• A small stipend ($250) recognizing their professional time and efforts (dispersed at the end of the seminar)
  • Selected readings and materials supporting the work of the seminar and the work that continues after the seminar ends
  • Access to local and regional archives and online databases, as well as support in requesting copying, image reproductions, citational support, etc.
  • Guidance from the seminar leader and QMP members on existing LGBTQ+ historical research on LGBTQ+ people, places, organizations, and events from the region
  • Talks and Q&A sessions with community leaders, academic researchers, and others who operate in these areas
  • Lunches over the six-day seminar, as well as snacks and coffee
  • A letter of completion at the end of the seminar

Seminar participants will be expected to provide their own laptop and/or writing materials. We expect all seminar participants will be provided access to WiFi.

Seminar Leader

Dr. Tom Dunn [he/him/his]. Tom is the Director of the Queer Memory Project of Northern Colorado, Monfort Professor, and an Associate Professor of Communication Studies at Colorado State University in Fort Collins. He has been researching and writing about LGBTQ+ memory, history, and the queer past since 2005. He is an award-winning teacher and researcher. His first book is entitled Queerly Remembered: Rhetorics for Representing the GLBTQ+ Past and he is currently at work on his second book, Remembering the Pink Triangles: U.S.-American Memories of the Nazi Persecution of Homosexuals before HIV/AIDS. He resides in Fort Collins with his family.

How to Apply

Interested educators must apply online to the seminar to be considered for participation. Participation is limited to K-12 educators; all applicants will be asked to affirm their status as current or rising (i.e., college student or recent college graduate pursuing a K-12 career) K-12 educators in the application. While much of the focus of the seminar will be devoted to social studies topics at the middle and high school levels, educators at all levels and in all subject areas are welcome and encouraged to apply. While any educator is eligible for consideration, educators from Northern Colorado (broadly considered) and southern Wyoming are particularly encouraged to apply, as QMP primarily researches communities in this region. Educators will be selected for inclusion in the seminar based on the strength of their application, which will include a brief statement (100-500 words) explaining their interest(s) in the seminar.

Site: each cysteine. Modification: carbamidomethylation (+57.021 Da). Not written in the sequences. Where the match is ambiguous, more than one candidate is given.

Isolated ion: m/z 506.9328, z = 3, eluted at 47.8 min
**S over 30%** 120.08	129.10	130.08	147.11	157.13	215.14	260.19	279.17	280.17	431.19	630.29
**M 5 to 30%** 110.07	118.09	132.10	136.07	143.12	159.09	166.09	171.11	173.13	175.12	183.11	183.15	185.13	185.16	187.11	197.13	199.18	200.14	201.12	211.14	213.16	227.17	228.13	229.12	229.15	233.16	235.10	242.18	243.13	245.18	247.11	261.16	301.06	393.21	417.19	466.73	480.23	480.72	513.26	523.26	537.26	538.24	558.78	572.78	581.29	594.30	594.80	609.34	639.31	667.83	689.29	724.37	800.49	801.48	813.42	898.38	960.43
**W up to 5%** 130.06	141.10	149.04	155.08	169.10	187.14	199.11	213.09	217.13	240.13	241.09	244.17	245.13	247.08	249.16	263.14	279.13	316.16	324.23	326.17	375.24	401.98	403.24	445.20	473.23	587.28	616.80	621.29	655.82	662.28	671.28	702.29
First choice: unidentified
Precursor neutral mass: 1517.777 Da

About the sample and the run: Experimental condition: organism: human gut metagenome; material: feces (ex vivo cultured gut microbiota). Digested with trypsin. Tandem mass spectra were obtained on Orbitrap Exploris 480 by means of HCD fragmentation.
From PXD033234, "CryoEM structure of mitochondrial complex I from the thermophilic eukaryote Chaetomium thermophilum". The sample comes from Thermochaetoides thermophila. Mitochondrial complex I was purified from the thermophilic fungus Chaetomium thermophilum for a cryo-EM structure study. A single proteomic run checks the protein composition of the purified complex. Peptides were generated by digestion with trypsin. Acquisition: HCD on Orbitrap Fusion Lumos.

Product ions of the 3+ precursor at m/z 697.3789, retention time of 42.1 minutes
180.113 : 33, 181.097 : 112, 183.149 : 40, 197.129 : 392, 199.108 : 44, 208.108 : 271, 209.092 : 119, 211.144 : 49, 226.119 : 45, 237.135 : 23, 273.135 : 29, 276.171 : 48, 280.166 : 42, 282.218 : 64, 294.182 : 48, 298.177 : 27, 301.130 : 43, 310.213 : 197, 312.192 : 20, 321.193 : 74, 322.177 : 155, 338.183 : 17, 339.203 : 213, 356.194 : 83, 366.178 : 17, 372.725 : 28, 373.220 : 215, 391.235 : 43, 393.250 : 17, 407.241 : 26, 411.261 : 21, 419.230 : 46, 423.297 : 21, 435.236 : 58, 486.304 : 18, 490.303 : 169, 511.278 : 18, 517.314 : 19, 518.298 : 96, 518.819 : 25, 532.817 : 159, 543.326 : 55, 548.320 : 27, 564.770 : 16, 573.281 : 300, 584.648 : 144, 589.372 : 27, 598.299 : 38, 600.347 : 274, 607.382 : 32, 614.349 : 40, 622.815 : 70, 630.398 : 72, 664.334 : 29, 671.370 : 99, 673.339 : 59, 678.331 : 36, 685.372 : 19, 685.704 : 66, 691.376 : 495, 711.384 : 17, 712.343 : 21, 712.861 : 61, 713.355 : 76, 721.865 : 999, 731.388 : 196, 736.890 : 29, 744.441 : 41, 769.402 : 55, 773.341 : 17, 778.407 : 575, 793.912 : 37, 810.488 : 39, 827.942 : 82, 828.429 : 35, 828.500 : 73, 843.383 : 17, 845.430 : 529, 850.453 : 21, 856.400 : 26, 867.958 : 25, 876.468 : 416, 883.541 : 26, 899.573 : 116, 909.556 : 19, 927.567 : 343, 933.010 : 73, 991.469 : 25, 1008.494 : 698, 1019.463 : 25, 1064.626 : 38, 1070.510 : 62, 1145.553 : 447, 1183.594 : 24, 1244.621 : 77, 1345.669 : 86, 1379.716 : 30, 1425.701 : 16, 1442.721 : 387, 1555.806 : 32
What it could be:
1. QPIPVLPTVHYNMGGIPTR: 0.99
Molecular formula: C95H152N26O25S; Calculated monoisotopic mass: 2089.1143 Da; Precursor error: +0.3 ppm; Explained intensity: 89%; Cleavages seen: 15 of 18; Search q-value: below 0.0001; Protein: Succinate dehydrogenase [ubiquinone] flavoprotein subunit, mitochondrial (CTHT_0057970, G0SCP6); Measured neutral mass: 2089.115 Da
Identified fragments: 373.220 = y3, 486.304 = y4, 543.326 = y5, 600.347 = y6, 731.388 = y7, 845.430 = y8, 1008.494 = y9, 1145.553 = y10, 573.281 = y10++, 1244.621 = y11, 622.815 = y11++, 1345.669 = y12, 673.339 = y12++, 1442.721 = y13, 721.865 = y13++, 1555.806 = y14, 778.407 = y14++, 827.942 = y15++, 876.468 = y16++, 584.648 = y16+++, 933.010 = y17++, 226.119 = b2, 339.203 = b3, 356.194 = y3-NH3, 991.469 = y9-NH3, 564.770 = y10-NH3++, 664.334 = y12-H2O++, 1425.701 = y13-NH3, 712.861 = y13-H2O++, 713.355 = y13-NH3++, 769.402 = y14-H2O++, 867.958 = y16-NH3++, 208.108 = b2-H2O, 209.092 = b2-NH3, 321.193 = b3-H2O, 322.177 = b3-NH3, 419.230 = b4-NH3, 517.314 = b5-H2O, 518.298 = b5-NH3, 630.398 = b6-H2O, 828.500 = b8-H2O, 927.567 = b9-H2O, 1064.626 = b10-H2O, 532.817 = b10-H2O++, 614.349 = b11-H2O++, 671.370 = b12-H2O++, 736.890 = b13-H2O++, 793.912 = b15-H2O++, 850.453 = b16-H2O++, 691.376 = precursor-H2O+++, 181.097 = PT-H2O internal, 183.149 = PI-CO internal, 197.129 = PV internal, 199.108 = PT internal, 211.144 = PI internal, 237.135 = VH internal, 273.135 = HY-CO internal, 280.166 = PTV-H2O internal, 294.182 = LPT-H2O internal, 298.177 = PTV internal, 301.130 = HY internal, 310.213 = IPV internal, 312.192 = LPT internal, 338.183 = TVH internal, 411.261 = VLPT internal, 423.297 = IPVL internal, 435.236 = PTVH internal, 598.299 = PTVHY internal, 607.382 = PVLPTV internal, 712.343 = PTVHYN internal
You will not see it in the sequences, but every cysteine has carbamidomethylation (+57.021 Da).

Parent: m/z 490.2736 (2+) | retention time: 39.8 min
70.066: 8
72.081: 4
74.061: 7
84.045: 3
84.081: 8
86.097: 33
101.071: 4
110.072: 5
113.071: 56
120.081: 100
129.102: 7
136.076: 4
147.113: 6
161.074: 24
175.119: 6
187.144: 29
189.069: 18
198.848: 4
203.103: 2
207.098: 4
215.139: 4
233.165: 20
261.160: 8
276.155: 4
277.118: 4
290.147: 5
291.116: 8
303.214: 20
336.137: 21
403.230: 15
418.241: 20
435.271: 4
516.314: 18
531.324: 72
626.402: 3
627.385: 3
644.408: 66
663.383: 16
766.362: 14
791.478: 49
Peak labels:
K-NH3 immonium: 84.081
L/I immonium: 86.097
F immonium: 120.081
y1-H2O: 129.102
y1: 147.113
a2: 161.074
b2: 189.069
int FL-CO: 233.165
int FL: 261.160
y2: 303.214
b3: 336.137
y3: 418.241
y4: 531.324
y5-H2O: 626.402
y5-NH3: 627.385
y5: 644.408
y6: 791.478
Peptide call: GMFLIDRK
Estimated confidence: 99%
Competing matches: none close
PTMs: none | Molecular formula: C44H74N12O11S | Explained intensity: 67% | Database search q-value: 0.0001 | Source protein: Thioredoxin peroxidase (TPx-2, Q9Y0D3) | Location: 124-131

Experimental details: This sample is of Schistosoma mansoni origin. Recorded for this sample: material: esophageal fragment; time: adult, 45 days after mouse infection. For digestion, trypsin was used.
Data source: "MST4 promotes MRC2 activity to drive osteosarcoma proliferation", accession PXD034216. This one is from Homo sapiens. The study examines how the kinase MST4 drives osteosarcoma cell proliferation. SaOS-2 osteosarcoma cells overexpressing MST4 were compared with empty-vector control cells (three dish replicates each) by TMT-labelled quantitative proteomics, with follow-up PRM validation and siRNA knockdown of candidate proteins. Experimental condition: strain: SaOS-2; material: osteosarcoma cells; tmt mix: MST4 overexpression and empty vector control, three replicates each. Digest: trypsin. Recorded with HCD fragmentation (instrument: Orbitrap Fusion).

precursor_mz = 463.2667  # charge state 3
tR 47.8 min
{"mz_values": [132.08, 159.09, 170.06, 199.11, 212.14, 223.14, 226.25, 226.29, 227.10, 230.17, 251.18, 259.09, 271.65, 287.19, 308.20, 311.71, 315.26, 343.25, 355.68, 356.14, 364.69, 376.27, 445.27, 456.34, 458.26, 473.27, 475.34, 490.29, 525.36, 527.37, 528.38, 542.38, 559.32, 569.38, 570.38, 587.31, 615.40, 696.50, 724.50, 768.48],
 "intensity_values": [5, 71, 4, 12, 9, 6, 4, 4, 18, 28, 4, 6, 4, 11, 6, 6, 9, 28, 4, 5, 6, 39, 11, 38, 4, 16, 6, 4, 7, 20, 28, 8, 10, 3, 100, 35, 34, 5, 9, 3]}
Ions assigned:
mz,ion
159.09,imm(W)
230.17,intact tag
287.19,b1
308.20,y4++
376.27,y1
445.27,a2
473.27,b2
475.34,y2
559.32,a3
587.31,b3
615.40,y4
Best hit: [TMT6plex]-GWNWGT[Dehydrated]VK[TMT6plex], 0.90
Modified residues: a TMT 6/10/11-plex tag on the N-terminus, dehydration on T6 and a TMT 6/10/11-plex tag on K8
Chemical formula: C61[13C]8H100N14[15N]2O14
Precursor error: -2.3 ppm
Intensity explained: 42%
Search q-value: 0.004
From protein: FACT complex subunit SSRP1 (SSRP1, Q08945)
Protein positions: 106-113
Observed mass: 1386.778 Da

You should receive a confirmation by e-mail that your application was received within 48 hours of submission. If you do not receive that confirmation e-mail, or if you have any difficulty accessing the application, please contact thomas.dunn@colostate.edu.

Acknowledgments + Funding

“Teaching Northern Colorado’s LGBTQ+ Past in the K-12 Classroom” is made possible with the support of the Carl A. Bimson Humanities Seminar grant. The grant is competitively awarded on an annual basis by College of Liberal Arts at Colorado State University. Additional support is also provided by the Monfort Professorship fund at Colorado State University.